Bridging the digital gap between CEE and Western Europe
PwC developed a mentoring and training program for 34 entities to learn the skills and knowledge essential to create a culture of innovation.
13 EU countries
To keep up with technological innovations that are transforming businesses around the world, the economy must also digitise. Successful regional development policies must provide adequate support and advice for all companies, no matter the size or location.
To help the continent advance, the European Commission introduced the Digitising European Industry initiative (DEI) in April 2016. The initiative aimed to reinforce the EU’s competitiveness in digital technologies and ensure that businesses across all sectors, locations and sizes could leverage the benefits of digital innovation.
While many Western countries capitalized on this opportunity, those in Central and Eastern Europe struggled to keep up. Out of 400 DIHs in Europe in 2016, only 50 were from CEE, or 13%. Similarly, while around 50% of companies in Finland and Denmark enjoy very high or high digital intensity for example, the majority of businesses (over 55%) in Bulgaria, Romania, Greece and Latvia have had low investments in digital technologies.
The European Commission recognized the economic risks of the increasing digital divide between Western European countries and Central and Eastern European countries. So PwC helped develop the Smart Factories project as part of the DEI to extend the reach of digital innovations and support.
The project aimed to digitise the public sector in 13 “new” EU countries by creating a network of Digital Innovation Hubs (DIH). The Hubs serve as one-stop shops that offer companies access to technology-testing, financing advice, market intelligence and networking opportunities.
The project entailed selecting entities to complete a training and mentoring program.
PwC recommended 34 entities from Central and Eastern Europe to be selected for the network. These entities then underwent an intensive training and mentoring program that provided skills and knowledge to help them join the European network of DIHs.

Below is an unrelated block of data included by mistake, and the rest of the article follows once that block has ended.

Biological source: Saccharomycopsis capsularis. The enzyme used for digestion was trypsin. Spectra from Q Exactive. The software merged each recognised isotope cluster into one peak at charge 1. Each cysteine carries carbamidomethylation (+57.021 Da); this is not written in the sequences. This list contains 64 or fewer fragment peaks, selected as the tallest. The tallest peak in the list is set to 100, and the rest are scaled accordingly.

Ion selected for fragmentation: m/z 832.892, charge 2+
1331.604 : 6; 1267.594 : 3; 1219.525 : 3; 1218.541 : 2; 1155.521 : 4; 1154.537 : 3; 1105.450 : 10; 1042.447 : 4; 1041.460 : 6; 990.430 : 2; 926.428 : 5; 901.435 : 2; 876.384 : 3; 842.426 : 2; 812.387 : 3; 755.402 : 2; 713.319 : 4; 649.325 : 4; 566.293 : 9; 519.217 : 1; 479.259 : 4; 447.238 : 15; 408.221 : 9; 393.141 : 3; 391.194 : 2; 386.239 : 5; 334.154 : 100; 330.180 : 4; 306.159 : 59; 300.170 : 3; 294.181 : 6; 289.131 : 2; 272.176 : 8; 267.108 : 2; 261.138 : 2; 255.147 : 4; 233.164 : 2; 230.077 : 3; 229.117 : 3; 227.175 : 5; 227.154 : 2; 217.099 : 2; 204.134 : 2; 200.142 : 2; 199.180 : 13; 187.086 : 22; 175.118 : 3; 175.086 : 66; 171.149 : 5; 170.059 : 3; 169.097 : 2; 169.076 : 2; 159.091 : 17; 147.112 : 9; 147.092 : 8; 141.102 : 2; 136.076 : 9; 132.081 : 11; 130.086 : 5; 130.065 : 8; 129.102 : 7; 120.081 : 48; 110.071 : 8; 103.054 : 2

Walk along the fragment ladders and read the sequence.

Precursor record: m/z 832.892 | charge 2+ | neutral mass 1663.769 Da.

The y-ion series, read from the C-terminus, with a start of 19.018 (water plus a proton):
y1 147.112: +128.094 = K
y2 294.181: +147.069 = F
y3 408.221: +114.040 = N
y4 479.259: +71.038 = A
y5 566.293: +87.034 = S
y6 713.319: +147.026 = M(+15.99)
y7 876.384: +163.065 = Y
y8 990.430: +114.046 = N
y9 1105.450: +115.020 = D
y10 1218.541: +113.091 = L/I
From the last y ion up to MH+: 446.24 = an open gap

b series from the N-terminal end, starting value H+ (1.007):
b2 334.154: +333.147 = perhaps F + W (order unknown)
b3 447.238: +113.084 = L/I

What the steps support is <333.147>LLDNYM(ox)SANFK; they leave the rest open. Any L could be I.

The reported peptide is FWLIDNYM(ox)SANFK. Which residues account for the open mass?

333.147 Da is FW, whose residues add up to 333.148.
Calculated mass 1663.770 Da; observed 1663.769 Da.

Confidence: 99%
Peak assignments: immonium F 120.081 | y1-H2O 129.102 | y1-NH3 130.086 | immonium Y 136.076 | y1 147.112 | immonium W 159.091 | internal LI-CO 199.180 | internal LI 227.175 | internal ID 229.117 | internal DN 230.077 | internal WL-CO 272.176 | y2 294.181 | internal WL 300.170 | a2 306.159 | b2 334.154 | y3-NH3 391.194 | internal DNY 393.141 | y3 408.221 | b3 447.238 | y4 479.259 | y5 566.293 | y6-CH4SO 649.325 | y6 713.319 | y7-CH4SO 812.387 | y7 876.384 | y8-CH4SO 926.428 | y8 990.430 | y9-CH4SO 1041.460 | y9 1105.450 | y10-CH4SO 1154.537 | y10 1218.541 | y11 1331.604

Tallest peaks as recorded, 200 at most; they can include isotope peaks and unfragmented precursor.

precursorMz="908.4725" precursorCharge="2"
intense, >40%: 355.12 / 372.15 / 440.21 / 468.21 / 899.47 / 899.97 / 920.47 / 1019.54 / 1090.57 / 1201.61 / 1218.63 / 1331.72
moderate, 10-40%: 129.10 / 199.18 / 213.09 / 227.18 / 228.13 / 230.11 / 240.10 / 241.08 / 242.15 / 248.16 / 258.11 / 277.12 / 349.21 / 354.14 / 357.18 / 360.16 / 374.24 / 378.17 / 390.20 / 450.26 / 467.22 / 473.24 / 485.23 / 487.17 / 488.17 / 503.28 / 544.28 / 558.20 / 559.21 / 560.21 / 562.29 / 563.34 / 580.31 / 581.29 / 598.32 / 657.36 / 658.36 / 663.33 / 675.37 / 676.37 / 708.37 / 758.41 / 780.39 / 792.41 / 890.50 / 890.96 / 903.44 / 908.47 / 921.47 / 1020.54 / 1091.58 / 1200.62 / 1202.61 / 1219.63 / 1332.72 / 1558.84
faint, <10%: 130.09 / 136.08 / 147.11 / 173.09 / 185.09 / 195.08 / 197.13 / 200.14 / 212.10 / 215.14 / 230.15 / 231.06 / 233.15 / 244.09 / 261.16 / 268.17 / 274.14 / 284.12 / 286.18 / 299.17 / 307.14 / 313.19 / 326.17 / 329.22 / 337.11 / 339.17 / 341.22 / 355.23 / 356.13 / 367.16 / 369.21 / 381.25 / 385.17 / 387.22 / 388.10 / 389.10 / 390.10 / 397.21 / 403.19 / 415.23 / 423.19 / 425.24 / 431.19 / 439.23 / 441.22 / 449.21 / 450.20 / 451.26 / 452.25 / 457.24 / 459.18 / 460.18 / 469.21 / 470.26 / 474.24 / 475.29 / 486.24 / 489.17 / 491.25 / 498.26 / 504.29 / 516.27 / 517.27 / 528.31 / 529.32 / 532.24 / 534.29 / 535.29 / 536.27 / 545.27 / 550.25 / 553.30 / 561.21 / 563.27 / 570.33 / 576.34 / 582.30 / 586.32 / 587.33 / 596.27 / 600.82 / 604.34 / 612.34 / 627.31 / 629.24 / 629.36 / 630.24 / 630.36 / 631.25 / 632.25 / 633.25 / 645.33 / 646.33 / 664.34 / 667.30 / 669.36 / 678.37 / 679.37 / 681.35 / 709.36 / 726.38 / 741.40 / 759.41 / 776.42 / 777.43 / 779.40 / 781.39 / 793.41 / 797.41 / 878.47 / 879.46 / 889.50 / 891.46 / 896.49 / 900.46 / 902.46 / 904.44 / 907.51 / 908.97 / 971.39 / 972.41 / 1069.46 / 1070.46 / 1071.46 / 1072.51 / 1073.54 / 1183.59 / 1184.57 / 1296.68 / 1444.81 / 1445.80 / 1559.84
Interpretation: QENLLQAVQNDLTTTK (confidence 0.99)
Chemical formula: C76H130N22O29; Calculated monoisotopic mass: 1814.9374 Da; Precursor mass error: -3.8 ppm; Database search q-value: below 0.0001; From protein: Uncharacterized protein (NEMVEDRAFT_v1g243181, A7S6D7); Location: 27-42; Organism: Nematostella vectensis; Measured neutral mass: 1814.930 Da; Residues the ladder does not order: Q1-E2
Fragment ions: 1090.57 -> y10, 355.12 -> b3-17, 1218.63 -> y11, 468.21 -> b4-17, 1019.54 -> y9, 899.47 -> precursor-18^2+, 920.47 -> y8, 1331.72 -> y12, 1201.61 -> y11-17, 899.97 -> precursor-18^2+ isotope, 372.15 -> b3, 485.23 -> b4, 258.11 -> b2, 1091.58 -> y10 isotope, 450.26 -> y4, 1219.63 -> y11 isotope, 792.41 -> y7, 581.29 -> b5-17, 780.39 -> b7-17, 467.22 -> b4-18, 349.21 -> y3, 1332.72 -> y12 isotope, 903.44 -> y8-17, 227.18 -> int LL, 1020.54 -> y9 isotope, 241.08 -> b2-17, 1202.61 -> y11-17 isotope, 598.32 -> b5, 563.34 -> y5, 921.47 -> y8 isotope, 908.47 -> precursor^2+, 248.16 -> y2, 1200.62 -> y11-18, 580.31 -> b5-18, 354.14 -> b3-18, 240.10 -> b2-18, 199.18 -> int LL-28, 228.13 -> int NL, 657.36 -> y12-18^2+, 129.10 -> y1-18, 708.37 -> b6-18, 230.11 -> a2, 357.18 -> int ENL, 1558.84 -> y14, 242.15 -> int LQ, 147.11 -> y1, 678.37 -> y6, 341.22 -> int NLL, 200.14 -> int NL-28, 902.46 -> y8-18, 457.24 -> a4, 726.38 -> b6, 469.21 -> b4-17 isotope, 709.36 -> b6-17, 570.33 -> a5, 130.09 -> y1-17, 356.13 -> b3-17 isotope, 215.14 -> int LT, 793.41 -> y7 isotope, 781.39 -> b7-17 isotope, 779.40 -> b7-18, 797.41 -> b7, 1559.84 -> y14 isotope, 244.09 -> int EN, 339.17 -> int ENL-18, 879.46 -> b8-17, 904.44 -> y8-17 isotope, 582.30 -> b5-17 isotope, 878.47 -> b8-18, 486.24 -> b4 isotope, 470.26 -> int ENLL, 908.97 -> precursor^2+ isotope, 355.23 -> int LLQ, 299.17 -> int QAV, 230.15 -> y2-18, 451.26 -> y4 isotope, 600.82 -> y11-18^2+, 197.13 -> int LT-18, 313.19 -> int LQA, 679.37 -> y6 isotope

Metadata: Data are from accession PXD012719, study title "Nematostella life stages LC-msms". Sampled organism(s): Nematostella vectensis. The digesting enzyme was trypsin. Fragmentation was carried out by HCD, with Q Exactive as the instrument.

The training and mentoring programme was designed with Oxentia (originating from Oxford University Innovation) and included online training, in-person mentoring meetings, exchange sessions, networking and workshops. The aim was to support DIHs in:
Ecosystem landscaping and engaging with the market
Service design and capability assessment
Developing an optimum operating model, including financial plans.
Following the program, PwC produced a report and policy recommendations on how this progress can continue sustainably in the future.
PwC’s support for the Smart Factories project was a cross-sector and cross-regional approach. While the project was coordinated in Poland, our offices in the 13 Member States supported the training and mentoring that occured in their countries; PwC Italy helped us effectively deliver; and PwC Luxembourg supported in identifying best policy practices from Western Europe.
"National and regional innovation strategies should recognize innovation centers as key entities in the area of digital transformation. They should be covered by smart specialisation strategies and qualify as beneficiaries of operational program funds. Cooperation between regulators and hubs is necessary at the stage of creating incentives, programs and regulations, which would strengthen the subsequent exchange of benefits”
DIHs can help ensure that every company, small or large, high-tech or not, can leverage digital opportunities.
Through the Smart Factories project, we were able to support the development of the innovation ecosystem in Europe. The project facilitated partnerships and provided a network for the entities to pursue business opportunities and collaborate across the continent.
The Hubs were able to learn from each other, challenge their business assumptions and learn skills for connecting research and development with business acumen.
The DIHs now serve as a center with the greatest development potential who have strategies to cooperate with business entities. This allows them to offer comprehensive support for SMEs, such as providing infrastructure, prototyping, and legal, marketing and technological support, ultimately extending the reach of innovation.
The Hubs allow the entities to build a stimulating environment and culture that supports entrepreneurship and creativity, regardless of external financial incentives and investments. They are now equipped to provide information and educational activities related to new technologies in industry and business to benefit their regional ecosystems.
Following on the success of the project, a continuation with a focus on artificial intelligence DIHs is underway.
CEE Public Sector & Infrastructure Leader
Manager, PwC CEE Public Sector